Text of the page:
Take the time to thank anyone that has fought for our freedom. With encouragement they could be the next Captain Kangaroo or Mr. Rogers..
Last Saturday we had our monthly family birthday party at Randy & Kim's new house. Lyndi was extremely excited to be having a party at her house. She told us as we arrived that it was a party and here are Jonah's presents, but there is no cake yet.
We had quite a few birthdays to celebrate.
Jonah turned 1
Hunter will be 9 next week.
Deirdra is twenty something.
Victoria is thirty something.
Aunt Karen is 67.
Lyndi has become quite a little ham, and wanted her picture taken everytime she saw my camera.
We all had cake and ice cream, while the birthday people opened their presents.
Friday night we gathered a Aunt Karen's house for Jenn's Bridal Shower. The evening started out with everyone writing advise to the bride & groom. One piece of advice for each letter in their first names.
Kim, Lori, Victoria
We continued with that and snacking while everyone gathered.
Lori & Jenn
We played several games.
Including one where everyone was supposed to write a letter to Jenn using the names of all of the candy bars on the floor.
When I think of copper I associate it with things like pennys
Copper metal and alloys have been used for thousands of years, for money, jewelry, pipes and any number of other things important in our lives. Just a week or so ago I learned a new use for copper that is far more important in our lives than any of things we make from it. "Copper plays a critical role in the formation of a variety of proteins and enzymes involved in functions that keep us alive. Consequently, many disorders caused by copper deficiency stem from failure to adequately produce or release copper proteins and enzymes.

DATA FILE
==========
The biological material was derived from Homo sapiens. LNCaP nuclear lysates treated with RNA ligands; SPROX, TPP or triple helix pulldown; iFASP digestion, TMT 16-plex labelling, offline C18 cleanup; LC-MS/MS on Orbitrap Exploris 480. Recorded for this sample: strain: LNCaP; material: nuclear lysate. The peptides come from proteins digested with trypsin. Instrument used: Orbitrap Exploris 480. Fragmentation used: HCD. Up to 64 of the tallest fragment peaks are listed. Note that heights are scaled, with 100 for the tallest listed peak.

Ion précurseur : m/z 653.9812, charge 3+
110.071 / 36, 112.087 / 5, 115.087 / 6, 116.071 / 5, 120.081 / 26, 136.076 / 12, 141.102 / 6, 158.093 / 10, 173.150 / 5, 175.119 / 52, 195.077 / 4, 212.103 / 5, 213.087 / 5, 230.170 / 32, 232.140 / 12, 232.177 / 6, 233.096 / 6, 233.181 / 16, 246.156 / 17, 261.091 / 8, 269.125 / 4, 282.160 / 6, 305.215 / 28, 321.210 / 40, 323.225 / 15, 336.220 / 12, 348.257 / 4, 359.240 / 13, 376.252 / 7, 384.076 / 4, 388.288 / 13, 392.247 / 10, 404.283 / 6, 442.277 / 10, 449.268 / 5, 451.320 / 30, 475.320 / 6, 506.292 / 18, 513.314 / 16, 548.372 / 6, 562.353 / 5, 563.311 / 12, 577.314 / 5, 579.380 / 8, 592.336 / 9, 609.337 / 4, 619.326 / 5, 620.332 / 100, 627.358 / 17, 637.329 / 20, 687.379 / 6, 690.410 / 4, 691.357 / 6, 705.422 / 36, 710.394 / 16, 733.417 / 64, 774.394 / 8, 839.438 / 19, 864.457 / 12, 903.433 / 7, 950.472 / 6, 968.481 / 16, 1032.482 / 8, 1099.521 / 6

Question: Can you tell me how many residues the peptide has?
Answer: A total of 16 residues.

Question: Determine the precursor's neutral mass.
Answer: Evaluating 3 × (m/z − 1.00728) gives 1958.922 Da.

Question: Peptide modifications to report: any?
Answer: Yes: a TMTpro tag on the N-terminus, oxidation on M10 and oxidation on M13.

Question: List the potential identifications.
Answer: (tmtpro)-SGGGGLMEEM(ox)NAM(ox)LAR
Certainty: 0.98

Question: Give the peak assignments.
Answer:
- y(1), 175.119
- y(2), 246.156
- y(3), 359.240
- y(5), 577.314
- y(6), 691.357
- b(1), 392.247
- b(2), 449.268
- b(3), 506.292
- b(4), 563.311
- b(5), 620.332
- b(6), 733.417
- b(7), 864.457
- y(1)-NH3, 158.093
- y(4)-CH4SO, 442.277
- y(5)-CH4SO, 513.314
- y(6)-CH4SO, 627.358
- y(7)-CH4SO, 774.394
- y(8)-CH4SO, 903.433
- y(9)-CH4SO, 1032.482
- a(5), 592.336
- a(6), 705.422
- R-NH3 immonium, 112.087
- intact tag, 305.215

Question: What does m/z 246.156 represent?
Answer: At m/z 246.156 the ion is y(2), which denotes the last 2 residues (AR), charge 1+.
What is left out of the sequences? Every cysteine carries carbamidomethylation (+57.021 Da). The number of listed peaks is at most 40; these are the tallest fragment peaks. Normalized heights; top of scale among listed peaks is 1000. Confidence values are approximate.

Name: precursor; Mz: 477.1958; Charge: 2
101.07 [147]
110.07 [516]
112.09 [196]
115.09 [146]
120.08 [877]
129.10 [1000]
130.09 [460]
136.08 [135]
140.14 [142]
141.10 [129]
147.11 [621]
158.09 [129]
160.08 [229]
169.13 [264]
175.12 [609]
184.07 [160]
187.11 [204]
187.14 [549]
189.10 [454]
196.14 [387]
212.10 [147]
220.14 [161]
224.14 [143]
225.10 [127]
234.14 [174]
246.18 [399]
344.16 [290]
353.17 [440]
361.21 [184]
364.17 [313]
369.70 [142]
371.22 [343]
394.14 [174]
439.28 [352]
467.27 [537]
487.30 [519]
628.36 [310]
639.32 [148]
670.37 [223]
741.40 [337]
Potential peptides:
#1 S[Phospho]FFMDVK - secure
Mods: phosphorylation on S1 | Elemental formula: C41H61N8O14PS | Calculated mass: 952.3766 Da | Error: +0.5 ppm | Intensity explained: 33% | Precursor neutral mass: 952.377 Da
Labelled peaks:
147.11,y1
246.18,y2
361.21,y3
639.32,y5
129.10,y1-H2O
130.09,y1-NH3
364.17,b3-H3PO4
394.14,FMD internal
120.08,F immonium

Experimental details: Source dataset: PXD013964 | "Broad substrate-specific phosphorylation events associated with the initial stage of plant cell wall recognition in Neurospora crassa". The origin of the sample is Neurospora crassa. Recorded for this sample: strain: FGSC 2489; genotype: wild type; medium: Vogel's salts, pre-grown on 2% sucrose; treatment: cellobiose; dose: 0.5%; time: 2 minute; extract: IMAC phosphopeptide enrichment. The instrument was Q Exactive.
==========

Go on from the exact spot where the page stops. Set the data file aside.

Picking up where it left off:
Copper is required for hemoglobin production in red blood cells, production and function of white blood cells, the absorption, transport and use of iron, energy metabolism, the development, growth and maintenance of bone and connective tissue, the formation and maintenance of myelin sheath (outer surface of nerve fibers), adrenal hormone production, thyroid hormone production, muscle tone, immunity, reproduction, tissue repair, pigmentation of hair and skin, and proper growth and development of infants and children." CLICK HERE to read the rest of the article We learned about this while trying to find out why Dad was suddenly listless, and tired all the time. After a visit to the Dr, who ordered a huge amount of tests, we found that one problem was anemia and very low hemoglobin. It turns out Celiacs have a tendency to become copper deficient. We will see more Doctors in the next few weeks, but in the meantime we have added copper rich foods to Dad's diet. The good thing is that chocolate is copper rich. Is it any wonder that Dad has embraced this new adjustment in his diet?
Welcome to my blog. The thoughts and opinions here are strictly my own.My parents signed me up for my 1st book club before I was born. I have always loved books and reading.The 1st LDS Fiction I read was Added Upon by Nephi Anderson when I was 10. At the time it was the very best LDS Fiction had to offer. It has greatly improved over the past few years. I read as much as I can in my spare time.I grew up in Massachusetts, went to High School at Algonquin Regional High School, and college at Utah State University.I have lived in Michigan, Massachusetts & Utah.I currently live in Phoenix, AZ where I work full time as a Patient Care Advocate, and I make ties to order in my spare time.If you see a tie you would like to order, or need something special for an occasion contact me at Primarymary2@gmail.com. Please keep in mind, I made all of my ties in cotton, and have to be tied. They can be made in many different sizes up to Adult, but please check for fabric availability.